Your pensions will invest in different funds made up of different investments, meaning you have a more diversified set of investments.

This means, if one fund doesn’t perform well, there’s a greater chance that those losses may be covered by a fund that rises in value.

Consolidate all your pensions under one scheme

Alternatively, you could move all your pensions into one scheme.

This would mean transferring all your various schemes into one pension pot, making it more manageable. You could potentially reduce the charges you’re paying on your investments, and benefit from better fund performance.

However, this would reduce the diversification that various pots offer you. You may also lose certain benefits that individual pensions offer.

This is a tricky and potentially costly thing to do. Make sure you speak to an advisor first before you do this.

3. Speak to a private personal pensions provider

Private personal pensions are similar to most workplace schemes. The main differences are that you start the pension yourself, rather than being enrolled via your workplace, and you don’t receive any employer contributions.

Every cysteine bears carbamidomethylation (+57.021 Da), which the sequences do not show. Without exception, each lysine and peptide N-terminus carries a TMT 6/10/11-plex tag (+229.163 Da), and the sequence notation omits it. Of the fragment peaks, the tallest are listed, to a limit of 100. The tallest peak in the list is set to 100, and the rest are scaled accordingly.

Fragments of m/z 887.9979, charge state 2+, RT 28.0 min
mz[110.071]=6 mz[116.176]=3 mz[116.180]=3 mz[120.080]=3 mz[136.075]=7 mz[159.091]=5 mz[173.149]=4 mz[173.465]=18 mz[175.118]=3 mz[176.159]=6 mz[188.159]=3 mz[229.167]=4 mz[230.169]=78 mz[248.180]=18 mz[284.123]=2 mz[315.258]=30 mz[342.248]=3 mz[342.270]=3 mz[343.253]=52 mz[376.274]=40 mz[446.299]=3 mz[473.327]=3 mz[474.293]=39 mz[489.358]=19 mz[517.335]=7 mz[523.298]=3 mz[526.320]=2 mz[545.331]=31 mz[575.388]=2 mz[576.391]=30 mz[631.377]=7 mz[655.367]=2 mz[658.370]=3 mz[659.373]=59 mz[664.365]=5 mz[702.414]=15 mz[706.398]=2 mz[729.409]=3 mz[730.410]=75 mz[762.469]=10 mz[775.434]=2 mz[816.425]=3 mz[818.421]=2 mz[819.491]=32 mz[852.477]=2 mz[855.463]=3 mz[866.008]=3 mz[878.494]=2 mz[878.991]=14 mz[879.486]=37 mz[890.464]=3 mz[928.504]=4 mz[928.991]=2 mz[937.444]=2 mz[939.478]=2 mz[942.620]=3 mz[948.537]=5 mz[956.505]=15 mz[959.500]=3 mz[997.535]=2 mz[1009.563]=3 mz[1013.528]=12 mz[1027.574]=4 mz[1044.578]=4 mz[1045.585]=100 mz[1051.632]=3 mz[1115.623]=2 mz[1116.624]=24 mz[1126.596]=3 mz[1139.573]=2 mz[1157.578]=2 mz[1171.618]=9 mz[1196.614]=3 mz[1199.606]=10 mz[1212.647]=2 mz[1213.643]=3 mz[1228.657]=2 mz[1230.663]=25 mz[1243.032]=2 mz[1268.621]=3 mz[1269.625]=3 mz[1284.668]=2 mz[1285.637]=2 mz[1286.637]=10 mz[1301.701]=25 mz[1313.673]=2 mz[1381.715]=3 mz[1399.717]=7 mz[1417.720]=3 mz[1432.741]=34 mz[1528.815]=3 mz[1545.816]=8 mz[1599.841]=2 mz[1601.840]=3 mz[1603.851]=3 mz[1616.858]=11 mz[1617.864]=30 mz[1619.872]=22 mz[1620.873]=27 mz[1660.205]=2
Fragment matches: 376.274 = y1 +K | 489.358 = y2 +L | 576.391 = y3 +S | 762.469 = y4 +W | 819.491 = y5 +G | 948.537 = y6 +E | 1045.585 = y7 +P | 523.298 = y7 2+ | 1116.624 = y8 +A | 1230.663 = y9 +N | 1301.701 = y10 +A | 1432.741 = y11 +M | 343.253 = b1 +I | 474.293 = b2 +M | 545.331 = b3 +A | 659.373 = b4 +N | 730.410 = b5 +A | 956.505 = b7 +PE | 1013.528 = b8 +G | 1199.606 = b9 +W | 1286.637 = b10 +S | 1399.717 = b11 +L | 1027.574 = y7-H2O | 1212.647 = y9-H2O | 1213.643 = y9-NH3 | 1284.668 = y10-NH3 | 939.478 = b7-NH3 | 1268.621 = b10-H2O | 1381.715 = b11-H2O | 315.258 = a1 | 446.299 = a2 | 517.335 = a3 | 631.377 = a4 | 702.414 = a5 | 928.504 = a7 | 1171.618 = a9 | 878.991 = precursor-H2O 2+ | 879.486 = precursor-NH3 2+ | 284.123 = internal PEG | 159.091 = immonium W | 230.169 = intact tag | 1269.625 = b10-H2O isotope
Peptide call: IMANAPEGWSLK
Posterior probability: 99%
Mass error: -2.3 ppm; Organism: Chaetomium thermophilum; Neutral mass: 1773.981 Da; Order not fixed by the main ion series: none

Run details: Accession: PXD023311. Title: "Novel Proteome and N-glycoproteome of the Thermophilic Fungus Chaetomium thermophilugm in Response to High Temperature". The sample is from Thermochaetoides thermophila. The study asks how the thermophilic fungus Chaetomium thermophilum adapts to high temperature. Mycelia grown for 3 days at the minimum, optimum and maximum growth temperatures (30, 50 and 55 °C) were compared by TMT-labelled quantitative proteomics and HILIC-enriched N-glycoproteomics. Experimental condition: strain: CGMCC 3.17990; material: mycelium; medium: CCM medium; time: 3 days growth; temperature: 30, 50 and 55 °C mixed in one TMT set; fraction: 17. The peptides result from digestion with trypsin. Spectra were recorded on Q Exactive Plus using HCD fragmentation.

This makes them ideal as an extra pension pot to provide more diversification to your retirement savings. They are also useful for self-employed workers.

Generally speaking, there are two types of private personal pension: stakeholder pensions, and self-invested personal pensions (SIPPs).

What is a stakeholder pension?

Stakeholder pensions are considered a more flexible way to save for retirement.

You make contributions to a private scheme. This could be a single lump-sum payment, or you can make more regular contributions from your income.

The pension provider will then invest this money on your behalf in their range of funds. They’ll also add tax relief at your marginal rate of Income Tax.